GOP pledges to wreck America
Republicans released their "new and improved" Contract with America, expanding the orginal 869 words written in 1994 to 21 pages of brilliant sloganery and retitled Pledge to America. The loyal, low info base will likely love the empty slogans and respond to the thinly veiled dog whistles to bigotry but as Ezra points out, the GOP may well come to regret the specific policy prescriptions and wish they had kept it a little shorter.
Their policy agenda is detailed and specific -- a decision they will almost certainly come to regret. Because when you get past the adjectives and soaring language, the talk of inalienable rights and constitutional guarantees, you're left with a set of hard promises that will increase the deficit by trillions of dollars, take health-care insurance away from tens of millions of people, create a level of policy uncertainty businesses have never previously known, and suck demand out of an economy that's already got too little of it.Sadly, with an establishment media that is already "reporting" the promises without adding the context of the consequences of keeping them, the GOPers may well get away with this flagrant con job. One can only hope only those 23%ers will be fooled because this Pledge isn't a rescue manual, it's a disaster plan. And by disaster plan I mean, it's a blueprint for taking the disaster they created and making it bigger -- much bigger.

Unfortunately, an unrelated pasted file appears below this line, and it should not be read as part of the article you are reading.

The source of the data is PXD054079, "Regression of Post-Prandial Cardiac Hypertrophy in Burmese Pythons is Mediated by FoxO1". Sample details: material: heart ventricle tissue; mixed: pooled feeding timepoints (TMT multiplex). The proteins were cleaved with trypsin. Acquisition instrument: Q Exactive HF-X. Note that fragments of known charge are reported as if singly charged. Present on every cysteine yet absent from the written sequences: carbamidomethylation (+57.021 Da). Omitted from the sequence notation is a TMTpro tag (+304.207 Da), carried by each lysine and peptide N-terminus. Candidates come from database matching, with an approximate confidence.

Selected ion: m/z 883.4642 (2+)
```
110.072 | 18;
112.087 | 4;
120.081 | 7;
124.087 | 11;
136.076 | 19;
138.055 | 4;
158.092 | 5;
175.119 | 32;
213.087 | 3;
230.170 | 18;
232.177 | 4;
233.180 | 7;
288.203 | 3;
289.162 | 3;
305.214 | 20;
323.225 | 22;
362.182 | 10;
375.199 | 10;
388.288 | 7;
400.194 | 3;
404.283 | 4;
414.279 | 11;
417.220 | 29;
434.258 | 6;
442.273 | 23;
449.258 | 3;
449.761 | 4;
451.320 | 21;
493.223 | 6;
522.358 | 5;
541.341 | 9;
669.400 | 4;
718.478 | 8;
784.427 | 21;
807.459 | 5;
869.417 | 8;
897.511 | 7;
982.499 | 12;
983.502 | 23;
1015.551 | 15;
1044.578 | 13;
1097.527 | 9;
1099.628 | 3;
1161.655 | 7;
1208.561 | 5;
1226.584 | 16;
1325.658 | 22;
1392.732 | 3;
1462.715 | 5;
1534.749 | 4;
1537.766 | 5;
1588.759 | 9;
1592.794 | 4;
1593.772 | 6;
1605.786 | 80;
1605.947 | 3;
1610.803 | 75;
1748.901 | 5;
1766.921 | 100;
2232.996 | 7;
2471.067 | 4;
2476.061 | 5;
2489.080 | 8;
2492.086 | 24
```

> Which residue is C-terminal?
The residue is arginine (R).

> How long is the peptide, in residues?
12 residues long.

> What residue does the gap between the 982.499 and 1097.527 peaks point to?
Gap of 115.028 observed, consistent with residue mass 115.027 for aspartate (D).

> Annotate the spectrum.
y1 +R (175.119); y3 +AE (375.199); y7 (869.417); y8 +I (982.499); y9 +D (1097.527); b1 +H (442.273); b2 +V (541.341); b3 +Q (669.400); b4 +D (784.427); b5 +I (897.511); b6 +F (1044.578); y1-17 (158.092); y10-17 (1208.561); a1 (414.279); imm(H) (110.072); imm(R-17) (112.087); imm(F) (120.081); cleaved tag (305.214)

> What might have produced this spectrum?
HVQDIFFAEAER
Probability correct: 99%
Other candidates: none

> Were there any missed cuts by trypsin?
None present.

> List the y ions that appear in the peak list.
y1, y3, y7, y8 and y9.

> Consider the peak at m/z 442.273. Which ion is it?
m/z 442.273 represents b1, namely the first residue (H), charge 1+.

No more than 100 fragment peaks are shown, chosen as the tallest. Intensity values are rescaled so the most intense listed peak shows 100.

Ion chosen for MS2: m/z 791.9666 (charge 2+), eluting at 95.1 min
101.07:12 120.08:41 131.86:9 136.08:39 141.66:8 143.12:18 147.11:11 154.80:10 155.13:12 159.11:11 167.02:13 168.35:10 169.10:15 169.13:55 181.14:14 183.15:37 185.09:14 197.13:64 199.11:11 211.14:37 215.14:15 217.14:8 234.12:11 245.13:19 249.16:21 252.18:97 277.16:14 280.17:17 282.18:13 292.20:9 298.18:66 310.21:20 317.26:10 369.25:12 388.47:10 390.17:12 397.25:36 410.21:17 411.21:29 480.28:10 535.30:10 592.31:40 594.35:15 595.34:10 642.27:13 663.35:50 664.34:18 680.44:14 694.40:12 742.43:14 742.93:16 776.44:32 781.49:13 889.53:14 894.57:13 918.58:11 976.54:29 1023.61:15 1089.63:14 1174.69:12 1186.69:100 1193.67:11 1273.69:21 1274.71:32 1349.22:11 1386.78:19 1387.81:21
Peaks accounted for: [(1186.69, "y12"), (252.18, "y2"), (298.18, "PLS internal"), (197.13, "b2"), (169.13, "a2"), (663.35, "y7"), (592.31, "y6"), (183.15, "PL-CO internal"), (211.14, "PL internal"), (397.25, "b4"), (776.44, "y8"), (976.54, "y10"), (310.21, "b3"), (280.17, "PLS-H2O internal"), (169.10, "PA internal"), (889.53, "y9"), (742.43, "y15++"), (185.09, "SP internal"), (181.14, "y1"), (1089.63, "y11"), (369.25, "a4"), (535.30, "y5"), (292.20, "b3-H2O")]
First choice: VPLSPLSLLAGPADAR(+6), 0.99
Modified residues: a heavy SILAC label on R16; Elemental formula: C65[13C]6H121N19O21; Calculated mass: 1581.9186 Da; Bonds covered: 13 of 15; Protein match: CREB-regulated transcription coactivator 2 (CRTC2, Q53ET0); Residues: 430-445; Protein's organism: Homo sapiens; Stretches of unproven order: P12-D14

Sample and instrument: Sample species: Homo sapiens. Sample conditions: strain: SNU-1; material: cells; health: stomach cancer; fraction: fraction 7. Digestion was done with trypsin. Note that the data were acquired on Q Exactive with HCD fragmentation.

You're also left with a difficult question: What, exactly, does the Republican Party believe? The document speaks constantly and eloquently of the dangers of debt -- but offers a raft of proposals that would sharply increase it. It says, in one paragraph, that the Republican Party will commit itself to "greater liberty" and then, in the next, that it will protect "traditional marriage." It says that "small business must have certainty that the rules won't change every few months" and then promises to change all the rules that the Obama administration has passed in recent months. It is a document with a clear theory of what has gone wrong -- debt, policy uncertainty, and too much government -- and a solid promise to make most of it worse.